Caution: As for any update, I recommend to thoroughly test updates in a test environment prior to implementing them in production. When you lack such facilities, hold out a few days and monitor the comments on the original publication or forums for any issues.

MS17-015: Security Fix for Exchange 2013 SP1+CU14 & 2016 CU3

Ex2013 LogoMicrosoft published security fixes for the issue described in bulletin MS17-105. Fixes have been released for the following product levels:

You are reading it correctly: the later Cumulative Updates are not affected. Earlier builds will not receive a security fix, as support is provided up to N-2 generation builds. Reason for Exchange 2013 SP1 being in there is that Service Packs are on a different support scheme.

Note that this Rollup or security fix replaces MS16-108 (kb3184736) – you can install MS13-105 over installations containing this security fix (no need to uninstall it first).

Exchange admins & PowerShell

imageMany people I encounter in the field of Office 365 or Exchange have an infrastructure background. That is, they know a lot about their product(s), how to make it work (or don’t), how to manage, deploy or troubleshoot, etcetera.

Then there is, the let us call it, the reality check of the cloud era, with a roller coaster of cloud-originating developments. This requires a different management focus for these products, resulting in products architected for scale, and introducing configuration and management instruments primarily designed to be ready for automation and operate on scale as well. PowerShell support in Microsoft products is such an instrument.

The introduction of PowerShell required folks with an infrastructure background to develop a new skill: instead of clicking buttons in an interface, they should also become a PowerShell practitioner. Not necessarily wizard level, but at least they need to know their way around when managing their environment using PowerShell, reading and interpreting scripts provided by Microsoft or other vendors prior to usage, or even make changes to make those scripts fit for their own environment.

Writing scripts is another matter. This requires a tad different mindset, where you make repeatable tasks repeatable (time-saving), less prone to error (job-saving), and reusable by your coworkers or even the community who may need to perform the same task. Of course, everybody also expects your scripts to be generic (no hard-coded elements), robust and resilient, adding 90% more code (a bit exaggerated, but you get the idea).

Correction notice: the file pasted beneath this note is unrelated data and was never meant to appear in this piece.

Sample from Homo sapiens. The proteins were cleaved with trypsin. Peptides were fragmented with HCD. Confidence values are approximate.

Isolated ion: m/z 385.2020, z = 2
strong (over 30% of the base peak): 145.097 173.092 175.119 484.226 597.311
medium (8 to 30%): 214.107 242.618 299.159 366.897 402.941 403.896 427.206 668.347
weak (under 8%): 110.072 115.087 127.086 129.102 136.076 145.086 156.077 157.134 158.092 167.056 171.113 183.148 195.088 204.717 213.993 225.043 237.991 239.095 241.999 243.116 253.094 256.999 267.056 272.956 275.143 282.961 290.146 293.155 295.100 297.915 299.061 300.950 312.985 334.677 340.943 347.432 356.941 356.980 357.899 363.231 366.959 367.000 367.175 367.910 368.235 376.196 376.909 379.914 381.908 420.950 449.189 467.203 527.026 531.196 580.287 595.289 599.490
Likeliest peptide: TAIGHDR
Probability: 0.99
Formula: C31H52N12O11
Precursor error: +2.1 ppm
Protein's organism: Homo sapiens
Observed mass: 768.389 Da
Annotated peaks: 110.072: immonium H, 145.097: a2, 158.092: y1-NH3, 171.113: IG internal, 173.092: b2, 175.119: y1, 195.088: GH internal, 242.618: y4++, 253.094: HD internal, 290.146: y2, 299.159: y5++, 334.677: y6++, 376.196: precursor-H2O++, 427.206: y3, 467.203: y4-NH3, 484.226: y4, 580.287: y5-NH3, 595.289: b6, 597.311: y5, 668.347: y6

What most of administrators struggle with, is making the connection between managing the product using PowerShell, and how to start using PowerShell to develop their own set of scripts or tools to automate tasks their environment. Administrators wanting to learn such skills will usually find is great books about the product, and great books on learning (generic) PowerShell. Of course, existing scripts found using their favorite search engine can also be a great starting point, provided somebody already developed it for the task you are trying to accomplish.

With the Exchange Server 2016 administrator in mind, Exchange fellows Dave Stork and Damian Scoles tried to bridge that gap with their book, Practical PowerShell: Exchange Server 2016. It uses some practical Exchange-themed examples, how to approach the problem, and how to go from running a few cmdlets in sequence to developing small scripts which operate against one or multiple servers. Also, while this book aims at the on-premises Exchange administrators, the skills learned are not lost when the organization moves to Exchange Online as these scripting skills are compatible.

Knowing how difficult it can be to transfer knowledge to paper from my own experience, I think Dave & Damian did a respectable job. The timing of the book release is also interesting, as the product which introduced PowerShell to so many of us, Exchange Server 2007, is going End of Life soon, on April 2011, 2017 to be exact. Realizing PowerShell has been around now for so many years, there is no excuse to get your PowerShell skills going, unless you want to share the faith of dinosaurs.

More information on the book, including a sample chapter, is available at https://www.practicalpowershell.com. You can also order the book from Amazon here.